They say many things about history. One is that history belongs to those that invent it. This is a scary thought to me. If true, this means that a great deal of history is mere fiction and invented.  A larger percent of history is simply forgotten, never to be thought of again. As the old-timers fade away, so does the history of their lives.

I knew some of the old-timers around Flower Mound and heard some of their stories. I am still hearing stories, rummaging through old photographs, and collecting what a lot of people consider junk. To me, it is lost treasure and should be preserved.  I hope this old stuff will be of value and benefit some day, when we are old-timers.

I was blessed to have lived with and been around Bob Rheudasil. He was the first Mayor of Flower Mound, my father-in-law, and one of the greatest men I have ever known. I always thought of Bob as the “Last Gentleman Cowboy”.

Bob Rheudasil as a young man

He was a real cowboy in early Flower Mound days and ran a cattle ranch with 4,000 acres and hundreds of world renowned Black Angus Cattle. When development and urban sprawl came to Flower Mound, Bob adjusted and became a renowned tree farmer. He grew and planted many trees that still stand proudly around Flower Mound.

I want to write about Bob Rheudasil and early Flower Mound to preserve some of these stories.  Hopefully others will share more early stories. Together, we can discover and record some real history. We can’t have someone inventing it for us, can we?

Bob Rheudasil died on September 19, 2011, just after the 50th Anniversary of the birth of Flower Mound. One of the last times he stood on his own was at a 50th Anniversary Celebration, where he proudly received a Proclamation from the Town of Flower Mound, honoring his early leadership.

Flower Mound was born in 1961 in the midst of a land skirmish known as the Denton County Wars. The City of Irving was attempting to annex a lot of North Texas including Flower Mound.  Flower Mound had to fight a significant legal battle against this annexation, or become part of Irving.

Edward Marcus, Ladybird Johnson & Bob Rheudasil on the Mound

Bob Rheudasil, Doc Wilkerson, Edward Marcus, and other early residents banded together and won a Landmark Legal Case to stop this massive annexation. Flower Mound was incorporated quickly after and Bob was elected the first Mayor. Bob was a real ambassador for Flower Mound and always said, “I welcome you to Flower Mound, as long as you welcome the next ones to come”.

Flower Mound was born fighting for land rights and it seems like Flower Mound has been fighting ever since.  If you have been around Flower Mound long, you know the politics are always spirited and sometimes bloody. Aside from fighting each other, we have always had to fend off outsiders from plundering the town for profits. The result is we have a quality community today.

A friend wanted me to help get the old-timers together at the Flower Mound Presbyterian Church last year to discuss the early history of Flower Mound, as part of the 50th Anniversary. I asked Bob if he would attend and what old-timers he could think of to invite. Bob told me the old-timers he knew are already at the Presbyterian Church, in the cemetery next door.  Now Bob is there too.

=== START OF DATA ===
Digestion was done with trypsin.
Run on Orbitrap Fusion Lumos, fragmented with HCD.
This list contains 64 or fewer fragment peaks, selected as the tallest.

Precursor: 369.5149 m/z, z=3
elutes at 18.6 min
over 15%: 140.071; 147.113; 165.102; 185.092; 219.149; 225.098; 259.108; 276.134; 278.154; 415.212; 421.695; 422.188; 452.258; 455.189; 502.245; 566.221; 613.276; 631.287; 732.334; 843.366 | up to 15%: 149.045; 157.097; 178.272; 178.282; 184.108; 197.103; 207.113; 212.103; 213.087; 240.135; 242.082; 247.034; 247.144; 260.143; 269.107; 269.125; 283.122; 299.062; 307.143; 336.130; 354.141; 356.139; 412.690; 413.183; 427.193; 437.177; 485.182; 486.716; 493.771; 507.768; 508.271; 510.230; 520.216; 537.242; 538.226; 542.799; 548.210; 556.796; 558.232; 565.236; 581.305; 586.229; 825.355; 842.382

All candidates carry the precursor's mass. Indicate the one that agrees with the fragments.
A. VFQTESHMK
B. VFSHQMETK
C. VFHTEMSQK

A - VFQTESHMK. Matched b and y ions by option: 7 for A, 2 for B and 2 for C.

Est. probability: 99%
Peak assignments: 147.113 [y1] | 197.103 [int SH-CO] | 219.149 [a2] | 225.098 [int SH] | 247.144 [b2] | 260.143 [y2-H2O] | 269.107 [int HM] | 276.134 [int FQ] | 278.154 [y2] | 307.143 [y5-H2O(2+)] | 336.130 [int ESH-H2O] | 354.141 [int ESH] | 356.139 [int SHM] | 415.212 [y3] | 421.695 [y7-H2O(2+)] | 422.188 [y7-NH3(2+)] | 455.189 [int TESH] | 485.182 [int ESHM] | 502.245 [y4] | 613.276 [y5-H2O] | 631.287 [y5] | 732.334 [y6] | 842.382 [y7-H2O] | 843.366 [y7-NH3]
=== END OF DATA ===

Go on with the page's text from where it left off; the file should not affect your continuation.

Bob and others in Flower Mound led amazing lives and left us a proud heritage. Let’s re-discover and share their lives, before this history is lost or miss-invented.

Read the History Stories at the Stories and Articles Page

3 thoughts on “History

  1. I remember in 1976 when we moved to Lewisville. Flower Mound was considered out in the country and it was beautiful. Mostly horse ranches I remember and a few houses, not many. Bob and his family lived in the homes off Red Oak Ln. His son Booker and I graduated from LHS Class of 78′, and his daughter Penny graduated Class of 76′, I think. It’s been a long time and it has been hard for me to see all the land built upon. I’m glad I got to see Flower Mound in it’s original state years ago. It was a beautiful, peaceful place especially during Blue Bonnet season.

  2. I happened upon this site because Rheudasil is not a common name and knew it most likely belonged to Bob. My family has been long time residents of Lewisville, which was ultimately Flower Mound. My mother, Becky Tolleson, always thought so highly of Bob and my grandparents, Jane and Jake Tolleson, considered him a long time friend. Flower Mound has evolved from a rural, little town to a bustling suburb. Some changes are sad to see because the history is no longer visible especially when traveling up and down Long Prairie. I moved away after my mom’s passing and was unaware of his passing. Your father-in-law was a gentleman and highly respected by many. Best wishes.

    • Thank you Kristy, I am glad you found us. I remember your family and my wife, Penny, knew them well. Feel free to visit again as we nourish these old roots of our history and heritage. If you have any old stories, please share them here.

      Best Regards, Mark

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